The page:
Want a Nice Chardonnay? Look to Oregon
French-style grape flourishes in the Willamette Valley.
October 1, 2005A great wine can come only from the right grapes grown in the right place. When the Willamette Valley south of Portland began producing some of the best Pinot Noir outside of Burgundy, growers planted Chardonnay as well. Because these two varieties grow side by side in France, logic suggested that both would perform well in Oregon. But while Oregon Pinot went on to earn plaudits, most Oregon Chardonnays remained just okay.
Virtually all the early Oregon Chardonnay vines had come from California. In cool, wet Oregon they yielded wines that tasted thin and tart.
Vintners began experimenting with new French Chardonnay vines known as Dijon clones. The early results are very promising.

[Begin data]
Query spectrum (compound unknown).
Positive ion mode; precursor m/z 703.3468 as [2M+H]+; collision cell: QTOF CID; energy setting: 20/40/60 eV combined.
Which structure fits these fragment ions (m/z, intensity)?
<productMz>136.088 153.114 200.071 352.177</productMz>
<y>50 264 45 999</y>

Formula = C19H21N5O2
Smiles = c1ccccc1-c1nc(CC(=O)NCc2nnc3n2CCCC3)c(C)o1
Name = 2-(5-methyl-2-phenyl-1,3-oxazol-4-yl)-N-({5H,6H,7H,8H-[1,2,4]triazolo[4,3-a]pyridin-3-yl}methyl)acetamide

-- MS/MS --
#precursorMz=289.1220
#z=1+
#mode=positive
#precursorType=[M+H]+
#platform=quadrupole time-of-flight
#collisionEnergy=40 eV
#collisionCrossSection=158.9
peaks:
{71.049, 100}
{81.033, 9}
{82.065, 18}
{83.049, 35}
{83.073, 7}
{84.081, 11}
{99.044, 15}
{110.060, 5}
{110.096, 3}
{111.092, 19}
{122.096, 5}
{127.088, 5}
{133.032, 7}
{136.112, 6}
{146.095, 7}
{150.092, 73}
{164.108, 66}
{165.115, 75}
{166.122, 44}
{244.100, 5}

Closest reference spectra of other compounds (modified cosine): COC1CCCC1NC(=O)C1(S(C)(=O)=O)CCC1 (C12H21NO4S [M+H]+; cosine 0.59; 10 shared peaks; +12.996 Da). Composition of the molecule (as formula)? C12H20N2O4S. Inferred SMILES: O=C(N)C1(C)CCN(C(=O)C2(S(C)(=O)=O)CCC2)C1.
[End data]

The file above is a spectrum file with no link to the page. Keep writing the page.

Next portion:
Chehalem's 2004 "Inox" ($20) provides a delicious introduction. Fermented and aged in stainless steel, it tastes clean and fresh and is a good accompaniment to light seafood dishes or to sip as an aperitif. A little richer—because it is oak-aged—is Argyle "Nuthouse" 2001 ($30). It tastes bright and lively.
Also from 2001, Hamacher "Forêts Diverses" ($25) exemplifies a more full-bodied style of Chardonnay. Marked by pear and apple flavors, it has depth and length. Similarly styled, Ponzi Reserve 2002 ($30) offers more of a citrus character with a spicy, nutty undertone. Richer still, St. Innocent "Anden Vineyard" 2003 ($29) tastes lush.
No matter the style, all these wines have sufficient acidity for structure, plenty of ripe fruit, and intriguing secondary flavors.
The nonfruit elements contribute complexity. Try Domaine Drouhin "Arthur" 2003 ($25) or Chehalem "Ian's Reserve" 2002 ($27)—both display a whiff of slate or stone akin to the minerality characteristic of fine white Burgundy. Even more expressive, Domaine Serene "Côte Sud Vineyard" 2002 ($37) tastes seamless yet multilayered and intricate. Like all the wines recommended here, it suggests that Oregon is indeed the right place for Chardonnay after all